saving money

can store loyalty programs save you money?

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How to save money with store loyalty programs | Frugal and Thriving What is the real purpose of a store loyalty program?

Is it to reward loyal customers with discounts and other benefits?

Well, no.

The real purpose of loyalty programs is to get you to spend more money.

And to collect a whole lot of information about you so that stores can use targeted marketing to get you to spend even more money.

So can you save money with store loyalty programs?


You can save money. You can save a lot of money.

But..only if you use loyalty cards wisely.

There’s nothing evil about targeted and permission marketing. Done well, it can benefit both the business and the consumer.

And there’s the catch: you have to wade through the offers that just benefit the business to find the win-win offers.

If a supermarket knows my preferred brand of pasta thanks to the information collected via a rewards card, and uses that information to send me discounts for said pasta, then store makes more sales and I can stock up and save.

That’s a win-win.

If they entice me to buy things I don’t need however, or I pick up a few impulse on the way to the pasta aisle, then I’m out of pocket.

Which is why you have to be a little bit savvy with loyalty programs to save money rather than spend more than you need to.

how to get the most out of store loyalty cards


What are your favourite loyalty programs?

If you’re like me, you have some you use all the time, and others that never see the light of day.

Nearly every business has a loyalty program these days. But not all of them will be relevant or useful to you.

So don’t sign up to every loyalty program available.

The best loyalty programs are with stores that you already shop with. Otherwise all you get is a wallet full of little plastic cards that never get used.

If you sign up for a loyalty program with stores you already shop with, you don’t have to change your spending patterns to benefit.


Personally, I prefer programs that offer discounts on items that I normally buy or gift certificates.

Coffee machines, knife sets and other things I don’t need and that I have to save up 24 million points for don’t float my boat, but other people love Flybuys and use the rewards as Christmas gifts.

I don’t fly much, but frequent travellers will benefit from frequent flyer points.

My local health food store has 15% off each month for VIP members. I shop there anyway, so it makes sense to join the program and save on the regular price.

I read a lot and as well as visit the library regularly, I buy eBooks from Kobo. I appreciate their member newsletters on the latest new releases and I use the discounts (it pays, however, to Google coupon codes to see if you can find a better current discount).

I get a gift certificate from Woolies and a free coffee from my favourite cafe all for doing what I would have done anyway.

The point is to choose rewards programs that you will actually benefit from.


Stores use earning points to entice you to spend more than you planned.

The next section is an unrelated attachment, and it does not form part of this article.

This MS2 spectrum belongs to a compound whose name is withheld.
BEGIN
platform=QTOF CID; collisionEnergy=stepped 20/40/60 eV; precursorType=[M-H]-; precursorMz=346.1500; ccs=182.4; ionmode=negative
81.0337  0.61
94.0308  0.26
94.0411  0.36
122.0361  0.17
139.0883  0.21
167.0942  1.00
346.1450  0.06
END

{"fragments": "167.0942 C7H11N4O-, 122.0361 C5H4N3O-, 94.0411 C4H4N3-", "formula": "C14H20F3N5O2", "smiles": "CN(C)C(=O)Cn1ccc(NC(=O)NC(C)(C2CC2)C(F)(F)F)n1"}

But if you don’t need something in the first place, it isn’t worth the points!

Some stores hold promotions where you can ‘double points’, or earn hundreds of extra points if you purchase during the promotion.

And it works. These promotions can increase sales by up to 20%.

But that $25 voucher earned with points isn’t worth it if you could have purchased the item for $80 less at a competing store.

Make a loyalty work for you you: if you’re going to make a purchase, use a loyalty card to accrue points. But don’t get trapped into buying things you don’t need or buying things at a premium (in other words, being too loyal), when you can buy them cheaper somewhere else.


Often when you sign up for a loyalty program, you’re consenting to receive promotional emails. Keeping track of sales and special offers is a great way to save money, unless…

they tempt you to buy things you don’t need.

If there’s something that you need, it’s smart to wait for promotions and to use promotional emails alert you to promotions.

But if impulse buying is just too tempting ‘opt out’ of emails. At the same time, make sure you say no to receiving information from third-parties.

Can you save money with store loyalty programs?

The answer is yes, but…you have to be savvy about it, otherwise they could end up costing you extra.

Are you a member of store loyalty programs? Tells us in the comments below what  are the best loyalty programs in Australia and what are their benefits.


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  1. We are in the Woolies scheme which is great for us as I fly to the UK every year and with the points I get from flying I regularly qualify for free tickets. (The further you fly the better value the points are)

    I am also in the Coles Scheme because they give points when I fill up the work vehicle with a company fuel card. Last year I got $40 in vouchers for money that I didn’t personally spend.

    1. That’s great you get free tickets with the program!! Do you have to fly Qantus to get the extra points?? I get $20 vouchers lol.

      1. As well as Woolies we get Frequent flyer points from;

        Ffying Quantas, Finnair, British Airways, Cathay Pacific one round trip to UK every year and one single
        1 point every dollar spent on a no fee rewards credit card which is paid off every year.

        In a typical year we get enough points for a Australia to UK single ticket.

        When I was travelling a lot more for work we could save enough points for 2 Australia to USA return tickets a year (But I was spending about 200 hours per year on planes)

        Although we buy a lot from Woolies it doesn’t stop us buying from Aldi to get things cheaper, or using a different card if we have to pay extra to use the rewards card.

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